1. Perhaps the issue is that music is NOT a transparent, glass door. If it were, then as soon as any music starts, regardless of what it is or how it's presented, everyone would just see through it anyway; they would see God, his heart, his actions past and present, his will for the present and future.I'd say the same applies to preaching and other doors you mentioned above.Giving too much attention to the door's appearance could well lead to people admiring the door and forgetting to open it and go through.On the other hand, you could have a door that looks like it goes nowhere. Or perhaps it looks like it's seized in place. It might appear to not even be installed in a doorway, but just sitting against the wall because, well, everyone has a door. Who would think to look behind it? Who would even touch it? It might fall on you!It took me years to realise a lot of people have less musical sense than I do (though I'm a long way from the top of the scale). Things that I find unavoidably distracting and irritating, some people recognise but can readily ignore, and other people don't notice in the first place. It's a difference I can observe, so have a hope of understanding.When someone has less-than-average musical sense, they can't see what it is that's different. This was well illustrated in auditions for the first few series of "Idol" and "So you think you can dance"; there were some contestants whose efforts were so unmusical they could be described as "offensive" to listen to or watch. You could see the judges' discomfort on their faces. These were often the same contestants who were offended at failing the audition, and described the judges as "clueless".(The novelty of bad performances seems to have worn off, and "So you think you can dance" doesn't make such a feature of them now.)Back to the door. It stands as an invitation to open, look through, and walk through. We can make the door beautiful, and risk distracting people. We can just whack it up, letting it look like useless junk, or even unsafe, and thereby put a stumbling block in people's path. Somewhere between, maybe it'll look inviting, hinting at what lies beyond. How and why we use music, and other arts, and the effects of artistic expression, comprise a bigger topic, and remains subject to the notion that "beauty is in the eye of the beholder". In the end, no matter what the door looks like there will remain some people who are offended or scared off, some who are impressed and distracted, some who just see the door exists, and some who see a rectangular discontinuity in the wall and ignore it. Hopefully there will be some that are willing to open. If they visibly go somewhere good, others are likely to follow.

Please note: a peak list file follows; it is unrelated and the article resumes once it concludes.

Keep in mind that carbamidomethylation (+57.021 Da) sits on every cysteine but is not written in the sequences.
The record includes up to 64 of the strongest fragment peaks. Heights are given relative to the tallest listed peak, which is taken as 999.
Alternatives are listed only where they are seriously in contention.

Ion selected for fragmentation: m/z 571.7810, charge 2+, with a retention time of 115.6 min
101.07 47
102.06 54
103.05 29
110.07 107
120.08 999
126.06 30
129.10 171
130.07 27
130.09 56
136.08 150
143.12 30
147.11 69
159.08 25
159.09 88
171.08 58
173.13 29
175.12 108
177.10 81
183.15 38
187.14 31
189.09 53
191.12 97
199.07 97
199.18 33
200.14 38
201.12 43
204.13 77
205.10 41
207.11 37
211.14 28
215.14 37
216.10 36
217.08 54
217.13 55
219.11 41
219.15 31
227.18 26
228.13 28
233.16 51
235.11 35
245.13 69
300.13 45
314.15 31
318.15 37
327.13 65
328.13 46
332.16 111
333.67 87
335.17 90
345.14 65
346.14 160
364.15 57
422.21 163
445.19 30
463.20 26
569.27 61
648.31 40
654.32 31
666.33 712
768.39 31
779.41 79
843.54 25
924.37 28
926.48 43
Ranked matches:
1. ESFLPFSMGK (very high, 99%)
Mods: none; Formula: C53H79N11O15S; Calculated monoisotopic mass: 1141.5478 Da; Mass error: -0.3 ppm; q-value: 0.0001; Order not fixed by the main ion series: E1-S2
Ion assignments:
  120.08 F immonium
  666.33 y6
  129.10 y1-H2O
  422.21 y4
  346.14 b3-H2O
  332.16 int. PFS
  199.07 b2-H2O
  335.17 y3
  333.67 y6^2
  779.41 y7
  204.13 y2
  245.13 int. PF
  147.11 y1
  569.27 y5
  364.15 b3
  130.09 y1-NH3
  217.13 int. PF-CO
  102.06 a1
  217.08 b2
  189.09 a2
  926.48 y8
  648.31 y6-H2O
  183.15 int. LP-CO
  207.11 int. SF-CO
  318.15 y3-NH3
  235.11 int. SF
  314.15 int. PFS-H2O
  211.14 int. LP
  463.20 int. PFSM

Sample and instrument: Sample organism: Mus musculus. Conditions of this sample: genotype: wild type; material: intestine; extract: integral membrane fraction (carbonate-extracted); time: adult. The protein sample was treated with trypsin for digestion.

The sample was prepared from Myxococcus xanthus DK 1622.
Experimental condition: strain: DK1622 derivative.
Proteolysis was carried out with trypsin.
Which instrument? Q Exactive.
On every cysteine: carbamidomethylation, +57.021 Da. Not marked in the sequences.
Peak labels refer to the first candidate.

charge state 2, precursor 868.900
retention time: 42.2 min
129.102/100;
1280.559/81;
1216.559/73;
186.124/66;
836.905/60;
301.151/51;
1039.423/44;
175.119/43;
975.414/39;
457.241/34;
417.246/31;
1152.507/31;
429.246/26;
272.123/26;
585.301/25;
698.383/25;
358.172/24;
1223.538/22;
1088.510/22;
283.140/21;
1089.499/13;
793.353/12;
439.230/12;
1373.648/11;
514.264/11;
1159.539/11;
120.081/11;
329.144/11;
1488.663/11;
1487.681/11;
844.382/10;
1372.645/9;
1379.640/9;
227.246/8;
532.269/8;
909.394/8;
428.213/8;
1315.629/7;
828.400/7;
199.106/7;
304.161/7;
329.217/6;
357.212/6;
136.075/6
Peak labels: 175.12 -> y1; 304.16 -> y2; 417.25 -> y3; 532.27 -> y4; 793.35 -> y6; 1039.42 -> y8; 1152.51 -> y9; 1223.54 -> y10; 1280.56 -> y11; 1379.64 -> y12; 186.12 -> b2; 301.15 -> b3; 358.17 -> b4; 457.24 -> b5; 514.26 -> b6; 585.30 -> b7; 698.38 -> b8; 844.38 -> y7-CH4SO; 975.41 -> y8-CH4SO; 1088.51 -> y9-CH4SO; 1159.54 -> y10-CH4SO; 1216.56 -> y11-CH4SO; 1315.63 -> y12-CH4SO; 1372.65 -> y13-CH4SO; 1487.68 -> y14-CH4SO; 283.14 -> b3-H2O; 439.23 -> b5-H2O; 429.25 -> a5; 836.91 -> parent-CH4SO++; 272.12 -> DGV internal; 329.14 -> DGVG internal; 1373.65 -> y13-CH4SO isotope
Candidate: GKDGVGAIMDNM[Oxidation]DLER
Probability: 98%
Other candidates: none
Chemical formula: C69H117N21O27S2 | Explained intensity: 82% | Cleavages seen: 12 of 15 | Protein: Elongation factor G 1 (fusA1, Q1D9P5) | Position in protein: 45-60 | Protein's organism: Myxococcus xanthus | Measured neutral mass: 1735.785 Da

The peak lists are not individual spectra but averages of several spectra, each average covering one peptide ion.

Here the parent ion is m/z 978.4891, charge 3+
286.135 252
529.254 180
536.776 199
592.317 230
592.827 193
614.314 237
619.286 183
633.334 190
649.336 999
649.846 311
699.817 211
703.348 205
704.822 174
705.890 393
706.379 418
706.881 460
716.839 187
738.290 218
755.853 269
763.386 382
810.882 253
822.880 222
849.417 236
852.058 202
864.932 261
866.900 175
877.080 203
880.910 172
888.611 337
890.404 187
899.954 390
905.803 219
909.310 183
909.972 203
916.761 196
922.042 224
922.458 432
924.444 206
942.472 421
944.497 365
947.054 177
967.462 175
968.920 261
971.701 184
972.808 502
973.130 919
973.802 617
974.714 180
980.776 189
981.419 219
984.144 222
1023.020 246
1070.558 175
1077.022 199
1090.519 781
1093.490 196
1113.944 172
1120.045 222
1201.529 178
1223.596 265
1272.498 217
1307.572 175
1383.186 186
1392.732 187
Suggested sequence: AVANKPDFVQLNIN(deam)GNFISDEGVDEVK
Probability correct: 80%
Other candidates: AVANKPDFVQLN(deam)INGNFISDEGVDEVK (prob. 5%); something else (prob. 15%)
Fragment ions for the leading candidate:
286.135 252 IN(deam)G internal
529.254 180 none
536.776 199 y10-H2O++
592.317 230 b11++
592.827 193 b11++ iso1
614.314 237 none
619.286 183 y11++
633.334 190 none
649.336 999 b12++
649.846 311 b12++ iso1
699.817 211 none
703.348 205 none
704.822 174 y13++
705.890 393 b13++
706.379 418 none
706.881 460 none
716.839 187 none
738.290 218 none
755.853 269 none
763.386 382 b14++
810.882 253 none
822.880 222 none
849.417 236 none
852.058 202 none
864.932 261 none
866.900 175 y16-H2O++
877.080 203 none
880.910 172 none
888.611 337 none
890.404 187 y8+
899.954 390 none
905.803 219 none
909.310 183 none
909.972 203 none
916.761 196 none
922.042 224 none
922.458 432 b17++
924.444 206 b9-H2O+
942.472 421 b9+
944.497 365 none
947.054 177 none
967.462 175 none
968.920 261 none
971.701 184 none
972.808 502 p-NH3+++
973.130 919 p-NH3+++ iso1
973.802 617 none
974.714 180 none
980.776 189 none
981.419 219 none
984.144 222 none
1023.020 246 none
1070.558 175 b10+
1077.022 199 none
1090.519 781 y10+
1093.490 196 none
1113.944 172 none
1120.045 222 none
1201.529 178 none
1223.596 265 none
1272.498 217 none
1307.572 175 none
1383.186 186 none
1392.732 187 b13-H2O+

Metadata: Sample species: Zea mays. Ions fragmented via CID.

2. There is a sense in which the door functions like a frame around a picture. We've noticed with our new fish tank that the fish look "happier", "more complete" in the new tank- and it's largely to do with the framing effect of the tank stand. It's all illusion and it's all nonsense of course, but you do get the feeling of a window into another world. The previous tank, with no frame, was obviously a construct for containing fish.In the same way the thing that we do on Sundays (usually) is also an illusion and a nonsense which frames a window into another world.All of those things which I mentioned, including music, are part of the frame inviting us to step into that other world.In a sense music, spoken words, visual arts etc. all perform a very different role in worship to what they do in the rest of the world. I turn on a CD to listen to music for its own sake. I download a science podcast or read a book for information.But in church, I do these same actions and engage the same senses to ignore the music and the speaker to go deeper into the heart of God. In that sense it is the attitude, the passion, the worship of the leaders which is far more important than the quality of the music or the sermon. (I'm talking about the genuine heart not a style of feigned passion or oratory).That's even before we take into effect the interplay of God's Spirit with the worshippers. I've been in services where I've heard trumpets and there was no trumpeter, but I've seen a hint of angels. I've been in services where the music was way beyond the ability of any of the musicians. That bit's called grace.Where I'm going with all of this, I think, is that everyone in worship teams- musician, worship leader, backing singer, sound guy, projectionist, preacher- has to be lost in the wonder of God before we even start.I remember Geoff Bullock saying years ago that a musician or singer who is self-conscious shouldn't be on the worship team- because your consciousness has to be on God not on self.I wish I could pull all of these glimpses of an idea into a coherent thread, and then find the words to express it all. At the moment I feel like I'll know it when I see it, but I don't yet have the words to describe what it looks like.Maybe one day….